“Primary Colors” Opens @ Alexandria’s Del Ray Artisans

Betsy Mead’s “roll-up” vase

Opening with an artist reception on Friday, January 3, 2014 from 7-10pm is Primary Colors at Del Ray Artisans’ gallery in Alexandria, VA. This all area artist show kicks off the New Year with an artistic challenge to create artwork using only the three primary colors.
Curator and glass artist  Betsy Mead challenged Del Ray Artisans and all local-area artists to think outside the box in using basic red, yellow, and blue to create their compositions. The only restrictions were that artists must not tint or mix primary colors; they could use white and black to highlight, outline or lowlight objects in their compositions.

In conjunction with the Primary Colors exhibit, the non-profit artist group will feature the movie Primary Colors, a 1998 drama based on the novel Primary Colors: A Novel of Politics.
Opening Reception on Friday, January 3 from 7-10pm: Chat with the artists in the show and other art appreciators during the reception!
View the Show: January 3 – February 2, 2014 during gallery hours at Del Ray Artisans gallery at the Nicholas A. Colasanto Center, 2704 Mount Vernon Avenue, Alexandria, Virginia 22301. 

Betsy Mead’s glass in a flat state.

As a side note – read about how artist Betsy Mead created the work featured as the show’s image in an earlier WGS post about what happens when fused glass is introduced to a hot shop! Click HERE to jump to “Roll-up your glass!”

Audrey Wilson SOLO Opens at WGS Gallery Jan 11

The Aberrant Collection of the Spurious Calamus”, by glass artist Audrey Wilson opens at the Washington Glass School on January 11th thru 31st, 2014 with a reception on January 11th from 6-8pm.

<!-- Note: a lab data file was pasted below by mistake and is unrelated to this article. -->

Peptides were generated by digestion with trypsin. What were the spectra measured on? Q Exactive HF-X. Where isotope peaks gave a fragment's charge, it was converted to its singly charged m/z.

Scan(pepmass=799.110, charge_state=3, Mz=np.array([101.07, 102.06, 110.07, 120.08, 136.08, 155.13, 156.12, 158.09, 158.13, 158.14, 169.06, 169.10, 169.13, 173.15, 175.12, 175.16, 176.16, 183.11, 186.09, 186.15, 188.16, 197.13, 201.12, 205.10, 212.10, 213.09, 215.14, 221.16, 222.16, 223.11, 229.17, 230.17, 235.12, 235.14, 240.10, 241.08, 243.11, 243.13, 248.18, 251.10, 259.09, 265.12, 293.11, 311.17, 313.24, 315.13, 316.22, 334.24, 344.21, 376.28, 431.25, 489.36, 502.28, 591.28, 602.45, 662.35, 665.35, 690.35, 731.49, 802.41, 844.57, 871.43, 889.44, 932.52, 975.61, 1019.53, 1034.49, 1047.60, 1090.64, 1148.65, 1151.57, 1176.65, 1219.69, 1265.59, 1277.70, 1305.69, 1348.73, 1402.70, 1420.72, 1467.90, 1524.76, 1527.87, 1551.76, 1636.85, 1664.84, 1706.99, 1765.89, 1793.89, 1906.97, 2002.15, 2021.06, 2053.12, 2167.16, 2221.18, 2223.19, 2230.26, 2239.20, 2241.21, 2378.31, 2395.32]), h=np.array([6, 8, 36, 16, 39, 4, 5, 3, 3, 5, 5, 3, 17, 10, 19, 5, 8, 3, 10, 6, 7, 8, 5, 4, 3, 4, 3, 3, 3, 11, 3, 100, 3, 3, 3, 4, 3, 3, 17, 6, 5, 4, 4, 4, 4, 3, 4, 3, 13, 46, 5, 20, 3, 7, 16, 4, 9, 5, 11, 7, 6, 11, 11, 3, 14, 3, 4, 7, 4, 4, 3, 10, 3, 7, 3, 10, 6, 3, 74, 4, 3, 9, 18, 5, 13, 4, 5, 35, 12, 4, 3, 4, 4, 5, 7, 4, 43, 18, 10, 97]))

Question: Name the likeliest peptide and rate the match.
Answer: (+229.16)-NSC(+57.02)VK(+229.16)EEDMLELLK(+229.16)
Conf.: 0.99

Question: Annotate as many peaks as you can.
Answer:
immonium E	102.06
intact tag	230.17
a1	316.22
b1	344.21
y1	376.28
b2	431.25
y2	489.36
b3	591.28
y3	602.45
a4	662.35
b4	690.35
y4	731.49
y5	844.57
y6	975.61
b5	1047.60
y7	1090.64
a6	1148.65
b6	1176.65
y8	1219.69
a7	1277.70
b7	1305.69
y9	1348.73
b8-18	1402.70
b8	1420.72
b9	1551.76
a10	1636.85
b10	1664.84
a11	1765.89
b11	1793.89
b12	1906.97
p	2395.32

“Generator” by Audrey Wilson, 2014, 16″ x 10″ x 9″ mixed media, blown and pate de verre glass. photo: Pete Duvall
Audrey Wilson

AudreyWilson‘s sculptures are a blend of created and altered elements that reflect evolving science and machinery and explore the relationship between man and technology. Technology is merely an extension and reflection of mankind. In fact, no objects contain more human essence than do tools.

Audrey’s sculptural projects and multi-media works are metaphors evoking our endless manipulation of environment, our need for control, and our longing for a meaningful union with nature and the other, in a supreme balance of power and delicacy. People are becoming increasingly alienated from the objects which surround and sustain them, as they have lost the emotional link to technology.

“Ibn Firnas’ First Glider”, Audrey Wilson, 2013, 26″x 9″ x 6″,
mixed media, pate de verre glass. photo: Pete Duvall

“The Aberrant Collection of the Spurious Calamus” captures our complicated relationship with technology, mirroring it back with poetic glances.

“The Aberrant Collection of the Spurious Calamus” by Audrey Wilson
Washington Glass School Gallery
3700 Otis Street, Mount Rainier, MD 20712
Opening Reception – Saturday, January 11, 6-8 pm
On View January 11 – 31, 2014 and is free and open to the public.

Glass Sheds Light On the New Year!

In honor of the regulations that phase out incandescent light bulbs starting in 2014, photographer Pete & Alison Duvall had a cast glass light fixture for their home in Silver Spring, MD. 
In 2007, President George W. Bush signed into law an energy bill that placed stringent efficiency requirements on ordinary incandescent bulbs in an attempt to have them completely eliminated by 2014. The law phased out 100-watt and 75-watt incandescent bulbs in 2013.

As artists that depend on light and its transmission, the photographers worked with artist Erwin Timmers to get every kind of light bulb they could referenced in their ceiling mounted glass artwork. 

Cast glass lightbulbs


Inspired by a commissioned ceiling mounted artwork that Michael Janis did in 2007 for a Washington, DC collector. The couple that commissioned the work had limited space in their apartment, and felt that the creating an artwork piece mounted on the that diffused light would be a crossover of art and function. In the earlier suspended artwork panel, faces look down from a textured surface. 
Pete Duvall noted that the light source for the new artwork piece is from energy efficient LED bulbs.

Original cast glass panel by Michael Janis – Photo by Pete Duvall.